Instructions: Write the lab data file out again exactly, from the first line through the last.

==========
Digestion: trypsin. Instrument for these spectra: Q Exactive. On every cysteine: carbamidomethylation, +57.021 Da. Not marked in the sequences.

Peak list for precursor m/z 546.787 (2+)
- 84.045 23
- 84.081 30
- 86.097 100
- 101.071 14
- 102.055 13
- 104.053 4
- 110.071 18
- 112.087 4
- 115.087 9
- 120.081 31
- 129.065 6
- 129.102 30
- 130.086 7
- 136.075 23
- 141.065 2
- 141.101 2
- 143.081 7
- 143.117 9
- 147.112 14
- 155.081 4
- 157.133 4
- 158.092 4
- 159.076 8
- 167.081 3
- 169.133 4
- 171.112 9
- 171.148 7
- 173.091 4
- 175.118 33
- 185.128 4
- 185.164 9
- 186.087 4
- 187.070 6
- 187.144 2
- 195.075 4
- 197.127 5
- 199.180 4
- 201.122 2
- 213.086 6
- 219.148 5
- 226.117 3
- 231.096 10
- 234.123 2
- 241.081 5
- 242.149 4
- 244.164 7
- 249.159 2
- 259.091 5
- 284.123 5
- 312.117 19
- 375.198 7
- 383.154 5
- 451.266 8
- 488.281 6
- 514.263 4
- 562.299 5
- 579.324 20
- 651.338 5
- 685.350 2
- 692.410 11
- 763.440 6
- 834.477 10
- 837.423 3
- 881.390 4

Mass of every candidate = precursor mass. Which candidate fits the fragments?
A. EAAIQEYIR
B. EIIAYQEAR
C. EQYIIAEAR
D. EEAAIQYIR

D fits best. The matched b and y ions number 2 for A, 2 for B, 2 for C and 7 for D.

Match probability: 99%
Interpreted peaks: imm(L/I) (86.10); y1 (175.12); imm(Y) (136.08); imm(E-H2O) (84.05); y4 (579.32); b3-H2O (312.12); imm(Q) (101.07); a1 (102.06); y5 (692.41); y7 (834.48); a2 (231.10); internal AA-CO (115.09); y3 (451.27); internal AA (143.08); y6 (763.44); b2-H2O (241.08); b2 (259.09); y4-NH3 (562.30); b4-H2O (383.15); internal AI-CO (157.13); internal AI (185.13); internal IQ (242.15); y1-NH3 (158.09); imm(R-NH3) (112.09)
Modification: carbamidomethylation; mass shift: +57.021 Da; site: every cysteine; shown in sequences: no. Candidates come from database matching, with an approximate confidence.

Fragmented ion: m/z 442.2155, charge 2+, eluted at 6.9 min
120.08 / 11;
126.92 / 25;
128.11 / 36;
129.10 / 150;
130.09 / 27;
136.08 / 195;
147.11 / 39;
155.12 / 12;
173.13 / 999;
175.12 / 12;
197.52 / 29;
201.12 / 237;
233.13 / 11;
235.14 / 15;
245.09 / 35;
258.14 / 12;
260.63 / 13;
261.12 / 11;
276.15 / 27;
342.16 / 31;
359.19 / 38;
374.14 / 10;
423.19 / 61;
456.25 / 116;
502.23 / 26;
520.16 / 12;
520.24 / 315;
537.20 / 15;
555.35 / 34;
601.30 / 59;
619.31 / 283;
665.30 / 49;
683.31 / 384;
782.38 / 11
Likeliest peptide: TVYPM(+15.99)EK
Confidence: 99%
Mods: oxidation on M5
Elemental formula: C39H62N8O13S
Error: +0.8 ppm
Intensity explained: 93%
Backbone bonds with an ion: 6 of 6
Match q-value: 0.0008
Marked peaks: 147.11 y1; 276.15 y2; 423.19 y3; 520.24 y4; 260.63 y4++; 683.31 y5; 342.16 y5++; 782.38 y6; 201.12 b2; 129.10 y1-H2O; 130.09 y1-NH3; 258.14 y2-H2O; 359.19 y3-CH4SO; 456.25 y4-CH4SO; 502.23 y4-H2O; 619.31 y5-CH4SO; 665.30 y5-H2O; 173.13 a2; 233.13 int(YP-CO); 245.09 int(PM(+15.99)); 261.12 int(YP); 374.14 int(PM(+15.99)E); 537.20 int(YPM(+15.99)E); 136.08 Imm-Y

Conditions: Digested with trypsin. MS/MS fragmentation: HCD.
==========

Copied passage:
Digestion: trypsin. Instrument for these spectra: Q Exactive. On every cysteine: carbamidomethylation, +57.021 Da. Not marked in the sequences.

Peak list for precursor m/z 546.787 (2+)
- 84.045 23
- 84.081 30
- 86.097 100
- 101.071 14
- 102.055 13
- 104.053 4
- 110.071 18
- 112.087 4
- 115.087 9
- 120.081 31
- 129.065 6
- 129.102 30
- 130.086 7
- 136.075 23
- 141.065 2
- 141.101 2
- 143.081 7
- 143.117 9
- 147.112 14
- 155.081 4
- 157.133 4
- 158.092 4
- 159.076 8
- 167.081 3
- 169.133 4
- 171.112 9
- 171.148 7
- 173.091 4
- 175.118 33
- 185.128 4
- 185.164 9
- 186.087 4
- 187.070 6
- 187.144 2
- 195.075 4
- 197.127 5
- 199.180 4
- 201.122 2
- 213.086 6
- 219.148 5
- 226.117 3
- 231.096 10
- 234.123 2
- 241.081 5
- 242.149 4
- 244.164 7
- 249.159 2
- 259.091 5
- 284.123 5
- 312.117 19
- 375.198 7
- 383.154 5
- 451.266 8
- 488.281 6
- 514.263 4
- 562.299 5
- 579.324 20
- 651.338 5
- 685.350 2
- 692.410 11
- 763.440 6
- 834.477 10
- 837.423 3
- 881.390 4

Mass of every candidate = precursor mass. Which candidate fits the fragments?
A. EAAIQEYIR
B. EIIAYQEAR
C. EQYIIAEAR
D. EEAAIQYIR

D fits best. The matched b and y ions number 2 for A, 2 for B, 2 for C and 7 for D.

Match probability: 99%
Interpreted peaks: imm(L/I) (86.10); y1 (175.12); imm(Y) (136.08); imm(E-H2O) (84.05); y4 (579.32); b3-H2O (312.12); imm(Q) (101.07); a1 (102.06); y5 (692.41); y7 (834.48); a2 (231.10); internal AA-CO (115.09); y3 (451.27); internal AA (143.08); y6 (763.44); b2-H2O (241.08); b2 (259.09); y4-NH3 (562.30); b4-H2O (383.15); internal AI-CO (157.13); internal AI (185.13); internal IQ (242.15); y1-NH3 (158.09); imm(R-NH3) (112.09)
Modification: carbamidomethylation; mass shift: +57.021 Da; site: every cysteine; shown in sequences: no. Candidates come from database matching, with an approximate confidence.

Fragmented ion: m/z 442.2155, charge 2+, eluted at 6.9 min
120.08 / 11;
126.92 / 25;
128.11 / 36;
129.10 / 150;
130.09 / 27;
136.08 / 195;
147.11 / 39;
155.12 / 12;
173.13 / 999;
175.12 / 12;
197.52 / 29;
201.12 / 237;
233.13 / 11;
235.14 / 15;
245.09 / 35;
258.14 / 12;
260.63 / 13;
261.12 / 11;
276.15 / 27;
342.16 / 31;
359.19 / 38;
374.14 / 10;
423.19 / 61;
456.25 / 116;
502.23 / 26;
520.16 / 12;
520.24 / 315;
537.20 / 15;
555.35 / 34;
601.30 / 59;
619.31 / 283;
665.30 / 49;
683.31 / 384;
782.38 / 11
Likeliest peptide: TVYPM(+15.99)EK
Confidence: 99%
Mods: oxidation on M5
Elemental formula: C39H62N8O13S
Error: +0.8 ppm
Intensity explained: 93%
Backbone bonds with an ion: 6 of 6
Match q-value: 0.0008
Marked peaks: 147.11 y1; 276.15 y2; 423.19 y3; 520.24 y4; 260.63 y4++; 683.31 y5; 342.16 y5++; 782.38 y6; 201.12 b2; 129.10 y1-H2O; 130.09 y1-NH3; 258.14 y2-H2O; 359.19 y3-CH4SO; 456.25 y4-CH4SO; 502.23 y4-H2O; 619.31 y5-CH4SO; 665.30 y5-H2O; 173.13 a2; 233.13 int(YP-CO); 245.09 int(PM(+15.99)); 261.12 int(YP); 374.14 int(PM(+15.99)E); 537.20 int(YPM(+15.99)E); 136.08 Imm-Y

Conditions: Digested with trypsin. MS/MS fragmentation: HCD.